I read a lot of books with my kids, particularly ones that have anything controversial in them that I want to talk to the kids about while they are reading or after they are reading the book. So I knew immediately when I heard about George by Alex Gino that the girls and I needed to read it together.
I bought the Kindle version on Friday and we all started reading. I finished Friday night and the girls finished on Saturday, so it was a pretty quick read. I wanted to be able to share not only my views on the book but those of my kids as well. For what it is worth, Jillian is 14 and in high school. Cassie is 12 and in junior high.
*Important Disclaimer at the End*
Why Is George Controversial?
The main character, George/Melissa, is transgender. The book is essentially all about George’s struggle with being herself and telling others that even though she was born a boy, she feels she is a girl. On top of that, George is only 10 years old, and the book is intended for kids in grades 3 to 7. That’s basically 8-12 year olds–maybe too young to understand such a complex subject? Depends on the kids.
The book is being published by Scholastic, a huge publisher of children’s books (as well as young adult books such as Harry Potter and the Hunger Games). The initial run of the book was 50K copies, with 10K being sent to teachers and libraries. That means this book is going to be showing up in a LOT of schools very soon.
The author, Alex Gino, self-identifies as a “fat queer,” “author of progressive middle grade fiction” and uses the pronoun “they” rather than “he” or “she.” (In the book, George uses “she.”) Alex is involved in “queer and trans activism,” and this book is clearly a step in that direction. Visit Alex’s site to learn more.
I didn’t read much about the book before I sat down with it, so I don’t know what I was expecting. The plotline was 99% about George and her transgender issues (maybe 100%), which was odd for me. Then again, it wasn’t a very long read, so there wasn’t really room for any other kind of subplots or character development. The book is clearly geared toward kids in terms of the simple plotline and it read kind of like an after-school special.
George was different. George was picked on by male bullies but her female friend was understanding. Her mom was understandably confused at first. The only interaction I was surprised by was the brother.
I didn’t find anything in it that was objectionable for my daughters at their ages, but for younger kids who have not been exposed to as much, there will be a lot of confusion and questions. I think that’s the point of the book though. It’s a place to start the conversation with your kids. The book isn’t supposed to be entertaining.
There are MANY takeaways from the book from an educational standpoint. To name just a few:
- What does it mean to be transgender?
- Kids should be comfortable to be themselves no matter what that means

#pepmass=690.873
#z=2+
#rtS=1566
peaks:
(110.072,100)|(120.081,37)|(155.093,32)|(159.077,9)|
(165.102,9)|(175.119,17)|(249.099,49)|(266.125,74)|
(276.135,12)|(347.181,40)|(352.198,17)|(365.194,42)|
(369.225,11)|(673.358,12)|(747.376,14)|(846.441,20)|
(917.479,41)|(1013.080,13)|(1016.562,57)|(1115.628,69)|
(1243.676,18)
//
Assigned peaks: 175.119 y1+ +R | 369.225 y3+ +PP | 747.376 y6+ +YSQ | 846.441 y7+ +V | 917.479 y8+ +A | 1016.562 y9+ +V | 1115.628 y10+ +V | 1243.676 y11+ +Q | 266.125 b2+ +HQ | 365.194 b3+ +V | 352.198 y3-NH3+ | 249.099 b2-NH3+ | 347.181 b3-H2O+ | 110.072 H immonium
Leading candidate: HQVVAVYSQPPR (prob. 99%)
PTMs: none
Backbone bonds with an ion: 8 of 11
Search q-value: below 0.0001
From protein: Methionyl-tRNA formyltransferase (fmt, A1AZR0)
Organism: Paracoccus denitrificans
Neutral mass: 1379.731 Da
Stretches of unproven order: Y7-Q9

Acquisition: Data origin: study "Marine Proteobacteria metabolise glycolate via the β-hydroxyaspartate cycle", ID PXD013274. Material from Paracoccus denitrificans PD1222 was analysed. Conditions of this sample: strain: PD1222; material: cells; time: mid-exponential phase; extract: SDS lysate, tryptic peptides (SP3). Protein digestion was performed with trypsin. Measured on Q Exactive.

- How do you deal with bullies?
- How should parents react to their kids?
- What role do teachers play in encouraging kids to be themselves and feel safe?
Would I be comfortable with my 3rd grader reading George? It’s hard to go back in time and answer that because a lot has changed even in those 4 years. It comes down to how mature the kids are, what they have already been exposed to, and whether you are ready to have the hard conversations with them. For me, these are conversations worth having. Especially when my kids tell me that they know at least 2 transgender kids in their school already.
My Kids’ Review
I was surprised at what my kids had to say. Cassie (who is younger) thought that the book was more immature and geared toward kids a lot younger than her. Jillian actually really liked it and didn’t feel that way. They both did like the book, however, and said that they would have their friends read it.
Both girls were not really surprised by the main concept of the book and already knew what transgender meant before they read it. However, the biggest thing they said was that they were surprised how young the main character was. Cassie said she didn’t think someone that young could make that kind of decision yet. Jillian said she thought that people didn’t start to feel those things until they were older, maybe even adults. So that’s something that the 3 of us talked about.
Jillian mentioned that she thought that transgender acceptance has to be the next “thing” because people are now finally accepting of homosexuality (kids are so optimistic!). Because of that, she thought that the book could serve a really important purpose in helping both parents AND kids understand more.
Should Your Kids Read George?
As a parent, I think you have every right to either shove George in their face and make them read it or keep it from them because you think they are not mature enough to understand it. However, know that as other kids start reading it and talking about it, your kid will likely get more curious. And you are usually better having the conversation with them first before they hear things from other people.
I’ve never put a disclaimer on a post before, but I felt that I need to with this one. This post was hard to write because I don’t feel that I myself am in the best position to talk about transgender issues. Did I use the wrong pronouns or terminology? I don’t know. And I dodged any mentions of religion at all, even though I am a Christian. The bottom line is that I wanted to get the information out there for the rest of you to know what the book is about before it ends up in your kids’ hands and you don’t know what to do with it.
I completely welcome any comments–constructive or otherwise. If we are NOT talking about this book, I did something wrong.